Starting and scaling a consumer business today is in most ways easier and less capital-intensive than it has ever been. From Amazon Web Services to LegalZoom to Facebook's advertising technology, the cost of getting a business set up and reaching customers has fallen dramatically even in just the last ten years. With consumers' increasing comfort purchasing goods and services online, cheaper online traffic, more mediums for social media promotion, and a flurry of other factors, e-commerce transactions seem to contain less and less friction. The result is very apparent: companies are emerging at record rates and consumers have access to more goods and services, virtual and physical, than ever before as a result. For consumers, especially in America, this tends to be a good thing as we are provided abundant choices. Our question, as former founders and current investors focused on consumer product businesses, is what this means for companies. Since there are clearly several implications, here we will begin to address one:

When it comes to building a consumer company, there's always been "good", "better", and "best". Today, the difference between "good" and "best" is greater than ever, and only increasing.

When we say good and best, we are referring to the formulation and execution of the right strategy. Globalization and the flattening of the world is partially responsible for this shift. Today, a startup in Seoul, a startup in New York and a startup in Boulder can all compete for the same consumers in Los Angeles. As a result, consumers' quality standards are constantly increasing with fewer and fewer companies able to rely on local convenience as a competitive advantage. In the digital world, not only is competition increasing from abundant options, there is an amplification of incremental improvements that can lead to massive differences between you and your competition. Take, for instance, two predominantly e-commerce businesses. Imagine each business has an email subscriber list of one million. One has an open rate (OR) of 10%, a click through rate (CTR) of 3%, and a conversion rate (CVR) of 2%, all fairly good metrics. Another business, also with an email subscriber list of one million, performs two percent better in each category: an open rate (OR) of 12%, a click through rate (CTR) of 5% and a conversion rate (CVR) of 4%. The difference? The first example generates 60 sales while the second, with only 2% improvements, yields 240, a 4x difference. While by no means are 2% gains across important metrics easily achievable, the example illustrates how slight differences are magnified in digital businesses, driving the growing divide between top and median performers.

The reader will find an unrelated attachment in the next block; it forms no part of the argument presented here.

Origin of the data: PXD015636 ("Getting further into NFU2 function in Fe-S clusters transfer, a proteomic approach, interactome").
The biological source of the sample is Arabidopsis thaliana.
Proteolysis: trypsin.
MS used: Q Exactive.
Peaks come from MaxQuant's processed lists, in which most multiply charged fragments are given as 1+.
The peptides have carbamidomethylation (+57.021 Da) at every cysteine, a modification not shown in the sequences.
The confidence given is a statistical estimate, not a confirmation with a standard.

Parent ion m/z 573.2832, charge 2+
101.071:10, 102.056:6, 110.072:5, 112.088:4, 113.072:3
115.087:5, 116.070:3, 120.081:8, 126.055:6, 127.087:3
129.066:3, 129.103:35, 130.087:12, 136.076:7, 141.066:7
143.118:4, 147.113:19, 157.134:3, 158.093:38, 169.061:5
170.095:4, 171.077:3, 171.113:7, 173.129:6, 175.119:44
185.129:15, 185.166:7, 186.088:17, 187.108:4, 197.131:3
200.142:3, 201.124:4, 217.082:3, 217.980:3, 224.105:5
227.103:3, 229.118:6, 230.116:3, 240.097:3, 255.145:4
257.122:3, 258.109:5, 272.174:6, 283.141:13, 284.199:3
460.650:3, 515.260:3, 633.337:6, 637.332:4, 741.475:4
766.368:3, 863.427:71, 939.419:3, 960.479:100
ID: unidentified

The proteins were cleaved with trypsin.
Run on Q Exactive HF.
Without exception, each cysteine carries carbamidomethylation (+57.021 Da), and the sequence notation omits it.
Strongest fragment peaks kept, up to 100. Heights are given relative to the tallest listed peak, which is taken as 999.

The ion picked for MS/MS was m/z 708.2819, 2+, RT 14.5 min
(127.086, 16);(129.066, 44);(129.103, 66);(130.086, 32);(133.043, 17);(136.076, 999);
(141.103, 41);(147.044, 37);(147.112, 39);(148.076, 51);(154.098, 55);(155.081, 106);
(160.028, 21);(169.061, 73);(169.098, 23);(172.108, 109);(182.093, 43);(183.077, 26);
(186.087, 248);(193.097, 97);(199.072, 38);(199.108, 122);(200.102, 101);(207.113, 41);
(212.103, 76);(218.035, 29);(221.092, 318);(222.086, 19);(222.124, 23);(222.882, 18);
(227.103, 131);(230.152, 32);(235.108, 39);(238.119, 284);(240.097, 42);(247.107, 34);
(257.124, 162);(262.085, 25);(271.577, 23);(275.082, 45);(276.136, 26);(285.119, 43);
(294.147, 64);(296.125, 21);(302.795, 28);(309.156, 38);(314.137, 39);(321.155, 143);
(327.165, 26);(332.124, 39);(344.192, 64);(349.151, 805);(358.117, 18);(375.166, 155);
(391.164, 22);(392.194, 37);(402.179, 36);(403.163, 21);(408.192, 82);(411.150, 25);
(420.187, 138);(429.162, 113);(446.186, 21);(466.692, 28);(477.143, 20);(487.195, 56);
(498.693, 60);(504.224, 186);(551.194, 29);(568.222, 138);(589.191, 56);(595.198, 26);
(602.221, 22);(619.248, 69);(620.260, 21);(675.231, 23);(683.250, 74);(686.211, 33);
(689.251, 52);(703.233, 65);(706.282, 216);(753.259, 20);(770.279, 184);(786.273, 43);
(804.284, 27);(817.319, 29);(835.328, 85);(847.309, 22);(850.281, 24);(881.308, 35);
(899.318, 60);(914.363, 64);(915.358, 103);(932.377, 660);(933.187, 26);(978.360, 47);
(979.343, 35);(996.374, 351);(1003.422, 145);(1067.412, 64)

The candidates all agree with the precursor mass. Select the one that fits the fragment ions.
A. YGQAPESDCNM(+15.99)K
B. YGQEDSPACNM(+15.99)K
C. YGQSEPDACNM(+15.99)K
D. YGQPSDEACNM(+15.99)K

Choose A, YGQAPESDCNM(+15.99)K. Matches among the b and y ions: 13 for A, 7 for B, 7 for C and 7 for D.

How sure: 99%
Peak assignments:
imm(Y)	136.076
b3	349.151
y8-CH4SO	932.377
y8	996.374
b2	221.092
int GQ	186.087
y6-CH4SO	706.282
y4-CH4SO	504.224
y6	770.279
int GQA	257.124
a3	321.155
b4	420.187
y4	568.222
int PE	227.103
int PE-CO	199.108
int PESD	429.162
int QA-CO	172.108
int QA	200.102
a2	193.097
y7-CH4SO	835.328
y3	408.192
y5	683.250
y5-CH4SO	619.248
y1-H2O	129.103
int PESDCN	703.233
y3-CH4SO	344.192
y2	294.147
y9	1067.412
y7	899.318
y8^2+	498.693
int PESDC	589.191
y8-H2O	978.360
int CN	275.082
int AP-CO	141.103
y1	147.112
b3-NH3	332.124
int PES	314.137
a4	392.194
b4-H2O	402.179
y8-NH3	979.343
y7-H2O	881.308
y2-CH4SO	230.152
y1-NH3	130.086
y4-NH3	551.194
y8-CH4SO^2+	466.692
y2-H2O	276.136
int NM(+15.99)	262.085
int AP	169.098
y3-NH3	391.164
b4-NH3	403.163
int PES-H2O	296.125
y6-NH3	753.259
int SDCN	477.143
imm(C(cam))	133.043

Furthermore, due to millennial enthrallment with social media, there is an undeniable virality that some brands are able to tap into if a tipping point is reached. Never before has word-of-mouth been able to spread so far, so fast. These examples both underlie, and further, the growing divergence between those performing well and those performing best-in-class.

After running and successfully selling a very 'boots on the ground' consumer company, we are amazed at this magnification taking place in direct-to-consumer businesses. Since best-in-class strategies are not formulated or executed overnight, the real takeaway is to ensure you are constantly testing and iterating to relentlessly improve and, if that is simply not a core competency of your company (and for many it is not), to work with partners that can help you do this better and faster than you might on your own. In a world where "good" is no longer enough, relentlessly pursuing the best, whether through focusing or partnering, can change the probability and magnitude of success.